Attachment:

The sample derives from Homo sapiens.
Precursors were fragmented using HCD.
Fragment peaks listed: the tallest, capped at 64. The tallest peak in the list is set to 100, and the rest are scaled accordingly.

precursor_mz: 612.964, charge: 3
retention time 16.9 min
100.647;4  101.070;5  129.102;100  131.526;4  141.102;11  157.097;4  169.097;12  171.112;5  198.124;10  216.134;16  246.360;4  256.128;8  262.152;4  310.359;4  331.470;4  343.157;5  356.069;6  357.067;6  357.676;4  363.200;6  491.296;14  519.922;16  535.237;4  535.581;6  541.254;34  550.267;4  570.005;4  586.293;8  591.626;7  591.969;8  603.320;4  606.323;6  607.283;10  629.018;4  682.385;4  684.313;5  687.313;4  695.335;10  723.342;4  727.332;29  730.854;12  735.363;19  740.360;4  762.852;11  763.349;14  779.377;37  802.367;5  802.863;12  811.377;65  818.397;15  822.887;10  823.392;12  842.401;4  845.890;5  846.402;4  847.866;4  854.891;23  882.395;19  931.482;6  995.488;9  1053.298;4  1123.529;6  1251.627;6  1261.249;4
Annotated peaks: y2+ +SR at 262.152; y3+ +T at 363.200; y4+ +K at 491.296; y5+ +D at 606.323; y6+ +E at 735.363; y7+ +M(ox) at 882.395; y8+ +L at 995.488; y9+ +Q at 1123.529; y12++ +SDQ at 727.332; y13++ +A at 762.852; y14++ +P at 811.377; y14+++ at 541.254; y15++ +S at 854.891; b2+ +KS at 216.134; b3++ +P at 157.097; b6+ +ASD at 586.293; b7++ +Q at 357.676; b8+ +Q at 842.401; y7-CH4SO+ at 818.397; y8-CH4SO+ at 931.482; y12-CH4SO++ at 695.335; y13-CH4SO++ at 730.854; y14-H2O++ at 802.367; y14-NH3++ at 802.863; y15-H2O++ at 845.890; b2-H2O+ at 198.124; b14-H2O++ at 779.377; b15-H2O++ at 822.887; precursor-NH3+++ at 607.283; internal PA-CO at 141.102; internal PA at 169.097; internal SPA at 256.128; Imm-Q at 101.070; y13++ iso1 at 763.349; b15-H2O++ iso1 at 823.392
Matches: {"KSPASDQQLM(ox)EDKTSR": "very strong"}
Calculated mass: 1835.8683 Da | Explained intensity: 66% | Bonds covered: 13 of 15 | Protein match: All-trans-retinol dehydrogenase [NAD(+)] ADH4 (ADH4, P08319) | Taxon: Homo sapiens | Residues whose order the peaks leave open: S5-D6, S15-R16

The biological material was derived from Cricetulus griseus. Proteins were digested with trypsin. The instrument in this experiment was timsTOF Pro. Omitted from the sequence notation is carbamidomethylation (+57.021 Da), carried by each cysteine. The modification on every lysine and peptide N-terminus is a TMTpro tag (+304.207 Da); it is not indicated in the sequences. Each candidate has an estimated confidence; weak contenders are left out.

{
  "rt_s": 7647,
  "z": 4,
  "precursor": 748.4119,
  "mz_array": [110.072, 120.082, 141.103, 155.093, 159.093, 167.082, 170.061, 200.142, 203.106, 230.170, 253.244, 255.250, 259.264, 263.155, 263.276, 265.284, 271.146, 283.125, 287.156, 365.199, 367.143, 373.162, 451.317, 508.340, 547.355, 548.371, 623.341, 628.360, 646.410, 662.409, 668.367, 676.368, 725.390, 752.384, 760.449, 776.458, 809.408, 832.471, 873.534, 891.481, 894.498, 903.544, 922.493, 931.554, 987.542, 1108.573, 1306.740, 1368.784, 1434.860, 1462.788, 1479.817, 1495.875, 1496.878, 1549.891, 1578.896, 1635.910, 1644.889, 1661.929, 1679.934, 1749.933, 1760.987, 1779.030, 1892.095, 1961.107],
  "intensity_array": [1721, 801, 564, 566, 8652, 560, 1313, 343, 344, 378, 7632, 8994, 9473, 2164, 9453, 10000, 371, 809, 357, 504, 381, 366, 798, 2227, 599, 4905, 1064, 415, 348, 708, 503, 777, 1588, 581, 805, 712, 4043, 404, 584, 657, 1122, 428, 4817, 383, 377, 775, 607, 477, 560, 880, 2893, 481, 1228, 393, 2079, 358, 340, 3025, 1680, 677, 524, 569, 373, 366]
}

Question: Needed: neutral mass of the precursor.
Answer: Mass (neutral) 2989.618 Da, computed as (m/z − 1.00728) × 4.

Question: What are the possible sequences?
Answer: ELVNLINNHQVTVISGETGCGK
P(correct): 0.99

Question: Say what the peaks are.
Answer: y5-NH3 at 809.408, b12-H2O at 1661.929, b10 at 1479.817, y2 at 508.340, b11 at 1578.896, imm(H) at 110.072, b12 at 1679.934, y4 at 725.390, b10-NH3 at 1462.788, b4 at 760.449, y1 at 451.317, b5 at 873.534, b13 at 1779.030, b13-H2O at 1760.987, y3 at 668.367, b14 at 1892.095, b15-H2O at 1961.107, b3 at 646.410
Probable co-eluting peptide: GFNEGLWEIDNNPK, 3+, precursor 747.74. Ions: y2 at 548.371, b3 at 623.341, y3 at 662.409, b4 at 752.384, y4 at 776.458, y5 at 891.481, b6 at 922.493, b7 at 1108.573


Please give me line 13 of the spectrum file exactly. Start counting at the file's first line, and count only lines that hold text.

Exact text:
  "z": 4,